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The Highland Reserve Interviews: Lord Douglas and Lady Penelope

Written by: Stewart Borland
Published: 9th April 2015

Last Updated on

reserve-interviews-content-banners-V2 Welcome to this our second of a series of interviews with visitors to our Glencoe Wood Nature Reserve to get a picture of who they are and why they visit Scotland and the reserve. Today we
meet Lord Douglas and his wife, Lady Penelope, who visited their plots on 23rd March.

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Lord and Lady Peters

HT: Hello and welcome to the community pages. What were your particular reasons for visiting Glencoe Wood nature reserve?

Lord Douglas: My wife and I visited the nature reserve because of our participation in your plot purchase scheme, as mutual gifts for each other. We find the concept quite exceptional, exciting, really worthwhile and motivating to travel to the reserve and that beautiful part of Scotland.

HT: Have either of you been to Scotland before? If so what were your highlights and favourite places?

Lord Douglas: Yes many times. Although there are many beautiful and interesting towns and cities in Scotland, we particularly love the countryside, and especially the highlands and the western islands.
Much of Scotland we have still to discover, including the Outer Hebrides, Orkney and Shetland Islands.
Quite apart from the urban areas and countryside, we are most interested by the history of this country, the people who made it and who have had such an impact the world over.
Definitely our favourite highlights are the Scots themselves -their hospitality, friendliness and kindness. They certainly have a good sense of business too!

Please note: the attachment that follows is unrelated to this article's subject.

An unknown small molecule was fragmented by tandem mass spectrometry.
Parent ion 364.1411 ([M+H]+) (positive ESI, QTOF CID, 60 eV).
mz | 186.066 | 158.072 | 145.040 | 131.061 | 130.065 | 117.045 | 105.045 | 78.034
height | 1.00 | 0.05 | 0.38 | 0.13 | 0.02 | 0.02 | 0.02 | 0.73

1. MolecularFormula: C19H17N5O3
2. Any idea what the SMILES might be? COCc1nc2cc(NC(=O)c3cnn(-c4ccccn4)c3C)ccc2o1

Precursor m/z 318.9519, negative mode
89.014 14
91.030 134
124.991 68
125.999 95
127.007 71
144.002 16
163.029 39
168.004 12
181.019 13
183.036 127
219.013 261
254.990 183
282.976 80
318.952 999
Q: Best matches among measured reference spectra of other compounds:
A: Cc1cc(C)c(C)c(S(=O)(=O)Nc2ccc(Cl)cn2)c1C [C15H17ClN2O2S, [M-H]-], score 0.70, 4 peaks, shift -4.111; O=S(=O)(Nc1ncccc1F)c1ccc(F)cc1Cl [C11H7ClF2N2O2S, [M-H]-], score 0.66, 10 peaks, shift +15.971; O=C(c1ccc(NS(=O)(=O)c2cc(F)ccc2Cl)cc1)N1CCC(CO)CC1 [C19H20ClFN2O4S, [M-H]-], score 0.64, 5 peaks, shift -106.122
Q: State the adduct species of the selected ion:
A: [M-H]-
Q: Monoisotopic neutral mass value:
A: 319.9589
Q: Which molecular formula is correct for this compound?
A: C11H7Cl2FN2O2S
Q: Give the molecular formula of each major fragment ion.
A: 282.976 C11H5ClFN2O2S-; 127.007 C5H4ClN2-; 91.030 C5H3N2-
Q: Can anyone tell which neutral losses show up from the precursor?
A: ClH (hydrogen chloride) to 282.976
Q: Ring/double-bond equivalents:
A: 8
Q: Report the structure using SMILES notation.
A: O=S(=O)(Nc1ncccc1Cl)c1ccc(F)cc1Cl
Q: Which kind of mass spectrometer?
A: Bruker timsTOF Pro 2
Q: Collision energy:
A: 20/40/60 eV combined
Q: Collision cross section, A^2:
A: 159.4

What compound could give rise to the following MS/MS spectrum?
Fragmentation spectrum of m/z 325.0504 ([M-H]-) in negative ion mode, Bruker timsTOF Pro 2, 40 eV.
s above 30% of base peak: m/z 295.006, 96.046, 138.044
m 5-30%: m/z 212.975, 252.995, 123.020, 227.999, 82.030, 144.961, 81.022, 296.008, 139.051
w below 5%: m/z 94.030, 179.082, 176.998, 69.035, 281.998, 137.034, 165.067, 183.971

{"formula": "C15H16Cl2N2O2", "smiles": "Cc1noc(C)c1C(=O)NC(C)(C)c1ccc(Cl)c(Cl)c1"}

HT: Whereabouts are you staying during this visit to the West of Scotland? And are you intending to travel further around Scotland, or beyond?

Lord Douglas: Sadly this last visit was too brief, especially in the West of Scotland. It was a two day return trip to the Glencoe area, specifically to visit the nature reserve for the first time.
We stayed at the Holly Tree Hotel at Kentallen Pier, which was absolutely wonderful. Very close to the nature reserve, a stunning view over the loch, perfect facilities, excellent food and very friendly hosts. It could not have been better.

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The Holly Tree Hotel and Kentallen Pier.

HT: Do you have any Scottish ancestors, or other connections to Scotland? If so can you tell us a little bit about them?

Lord Douglas: Yes we do, both my wife and myself.
On my side, my father’s family came from, not the highlands, but from the Dumfries area, Kirkcudbright/Castle Douglas. My Grandmother was a Douglas. At the turn of last century, they traveled south to Yorkshire as they were very much involved in the textile industry. My father was actually born in Harrogate, but he and his family kept strong and emotional ties with Scotland, which were passed down to me. My father though had an active life mainly in continental Europe, whilst between the two world wars, his brother traveled to Canada then on to Australia, where he died accidentally too young.
On my wife’s side, the Scottish ties both through her father (Cameron) and her mother (Fleming) are strongly connected with South Africa. Both her parents’ families went to South Africa in the late 1800’s, but both her parents left South Africa for London before the 2nd World War. They met in London just after the war, where my wife was born. Again she has strong emotional ties with Scotland where her family history originates.

HT: What would you say was your favourite part of the nature reserve?

Lord Douglas: At this stage it is difficult to say, as this was our first brief introduction to the nature reserve. However there was definite sensation of the wild about the location, the space, the mixed geography of the terrain, the fauna and flora. Also the overall project about reforestation is very exciting.

HT: Is there anything you would love to see in the nature reserve in the future that isn’t there at present in terms of wildlife, or facilities, or both?